Ron Weaver, a Socastee beekeeper, is worried about his bees.
Over the winter Weaver said he lost about 30 percent of his honey bees, some inexplicably.
“I’ve had a few boxes of bees, a few of the 30 percent that died, just up and disappear,” he said. “That’s the question. What’s happening? You’ve got food, you’ve got groceries, you’ve got a good foundation. Everything’s in there. Why did the bees up and leave? Where did they go, nobody knows.”
Weaver, who is the director for education of the Blackwater Beekeepers Association, isn’t alone.
The problem of the disappearing honey bees – called Colony Collapse Disorder, or CCD – has been felt throughout the country for years and is threatening both the health of honey bees and the economic stability of commercial beekeeping and pollination operations, according to the U.S. Department of Agriculture.
The threat from the loss of bees is a concern to beekeepers – South Carolina has more than 2,000 – and farmers because honey bees are responsible for pollinating a majority of flowers and produce.
Beekeepers across the nation have reported a 30 percent or greater loss each winter between 2006 and 2011, according to a report released in May by the USDA and the Environmental Protection Agency. The 2011-2012 winter showed average loss of 22 percent, but the report said the single year statistic, while encouraging, is not enough to suggest the trend is changing.
While no one cause has been identified, the report points to a combination of factors including a parasitic mite, multiple viruses, bacteria, poor nutrition, genetics, habitat loss and pesticides.
Weaver was able to explain why he lost some of his hives. They had been invaded by hive beetles and wax moths which both leave evidence behind. When moths are the culprit, he said the box the hive is kept in looks like it’s been filled with cobwebs from the moths’ cocoons. Dry pollen in the box is an indicator of a hive beetle infestation. But, the reasons behind the other lost bees remains a mystery.
“There shouldn’t have been a reason for the bees to leave,” Weaver said. “That’s the big question that countries world round are spending lots of money trying to answer.”
The shrinking bee population affects the agriculture industry, according to researchers Jeff Pettis, with the USDA, and Dennis vanEngelsdorp with the University of Maryland.
According to research by Pettis and vanEngelsdorp, survival of honey bees is necessary to meet the demands of agriculture pollination and food security. The annual 30 percent decline has left “virtually no cushion of bees for pollination,” the report said.
Sonny Ramaswamy, a USDA official, said about $30 billion a year in agriculture depends on the health of honey bees which pollinate more than 90 flowering crops including most fruits and vegetables. About one third of the human diet comes from insect-pollinated plants, and the honey bee is responsible for 80 percent of that pollination.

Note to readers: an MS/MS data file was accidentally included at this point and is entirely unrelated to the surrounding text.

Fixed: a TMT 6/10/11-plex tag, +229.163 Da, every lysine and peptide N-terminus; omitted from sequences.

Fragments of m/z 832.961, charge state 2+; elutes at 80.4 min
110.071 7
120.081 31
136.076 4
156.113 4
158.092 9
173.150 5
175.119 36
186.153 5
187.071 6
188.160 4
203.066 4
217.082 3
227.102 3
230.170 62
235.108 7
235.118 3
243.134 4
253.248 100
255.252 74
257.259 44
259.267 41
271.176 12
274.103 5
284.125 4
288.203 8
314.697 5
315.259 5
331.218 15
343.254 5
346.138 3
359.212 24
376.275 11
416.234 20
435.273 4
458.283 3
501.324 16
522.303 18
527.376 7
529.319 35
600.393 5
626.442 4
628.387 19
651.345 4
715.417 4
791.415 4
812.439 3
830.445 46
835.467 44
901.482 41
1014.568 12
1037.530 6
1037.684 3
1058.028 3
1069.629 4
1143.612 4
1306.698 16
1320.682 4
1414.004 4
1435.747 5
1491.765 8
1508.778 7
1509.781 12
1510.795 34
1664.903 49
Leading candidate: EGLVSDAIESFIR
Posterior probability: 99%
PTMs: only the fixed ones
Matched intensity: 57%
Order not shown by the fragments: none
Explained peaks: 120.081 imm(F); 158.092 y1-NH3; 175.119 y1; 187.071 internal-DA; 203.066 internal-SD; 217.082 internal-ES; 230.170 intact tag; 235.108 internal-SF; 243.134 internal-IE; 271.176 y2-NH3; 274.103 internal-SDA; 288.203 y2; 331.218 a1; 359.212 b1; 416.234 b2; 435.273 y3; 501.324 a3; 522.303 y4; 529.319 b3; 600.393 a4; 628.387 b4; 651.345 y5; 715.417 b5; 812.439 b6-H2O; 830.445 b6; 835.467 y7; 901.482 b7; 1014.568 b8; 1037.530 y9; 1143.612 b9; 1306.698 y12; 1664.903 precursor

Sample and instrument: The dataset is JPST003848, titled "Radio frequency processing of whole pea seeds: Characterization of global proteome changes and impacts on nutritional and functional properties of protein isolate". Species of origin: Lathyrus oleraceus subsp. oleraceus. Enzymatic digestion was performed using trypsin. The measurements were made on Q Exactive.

“We are one poor weather event or high winter bee loss away from a pollination disaster,” said Jeff Pettis, a USDA bee researcher, in the report.
Scott Thompson, with Thompson Farms in Conway, said he hasn’t noticed any crop issues related to honey bees. The farm has a couple hives, but Thompson said he doesn’t do any work directly with the bees which he said are kept by his cousin.
“The bees look plentiful and we had a great strawberry crop,” he said. “So far, so good. We haven’t really had any problems. The bees have to pollinate pretty much every strawberry and the strawberries turned out fantastic this year.”
Weaver, who was surprised by how many hives he lost this year, is doing everything he can to protect his bees. He shares his trials with his fellow beekeepers in the Blackwater Beekeepers Association which covers Horry, Georgetown and Marion counties, according to the association’s website.
“I thought I was doing the right thing, early enough in the summer to get rid of the hive beetles. Apparently I didn’t do it well enough or didn’t realize I had that many baby beetles because I lost 30 percent like everybody else,” Weaver said.
He’s hoping a cookie sheet filled with vegetable oil placed underneath the box will fight against the hive beetle. When the beetle drops into the oil it drowns, Weaver explained.
He also recently ordered Russian queens to combat a thorax mite which is similar to a tick that attaches to the back of newborn bees and alters the growth of their, wings rendering them useless for food contribution in the hive.
“It will wipe out the hive because you have bees that aren’t able to bring back groceries,” Weaver said.
The goal with the Russian queens is to combat the mite with genetics and avoid using chemicals in his boxes.
Finally, he said, he’s not cutting the grass around his hives as frequently and letting fields of clovers grow.
“So many yards are manicured, cut nice and pretty with green grass,” he said. “When it comes to bees, there’s nothing there for them to feed on.”
The vegetation provides wildflowers and other things to pollinate throughout the summer so the bees don’t have to dip into reserve food sources before the winter.
He hopes the experts can find solutions.
“They’re looking for the answers that I don’t know,” Weaver said. “They’re working hard on figuring out how to get rid of those pests. They’ll never be able to get rid of them all, but we need to figure out how to control them and we haven’t figured out how to do that yet.”
The Associated Press contributed to this report.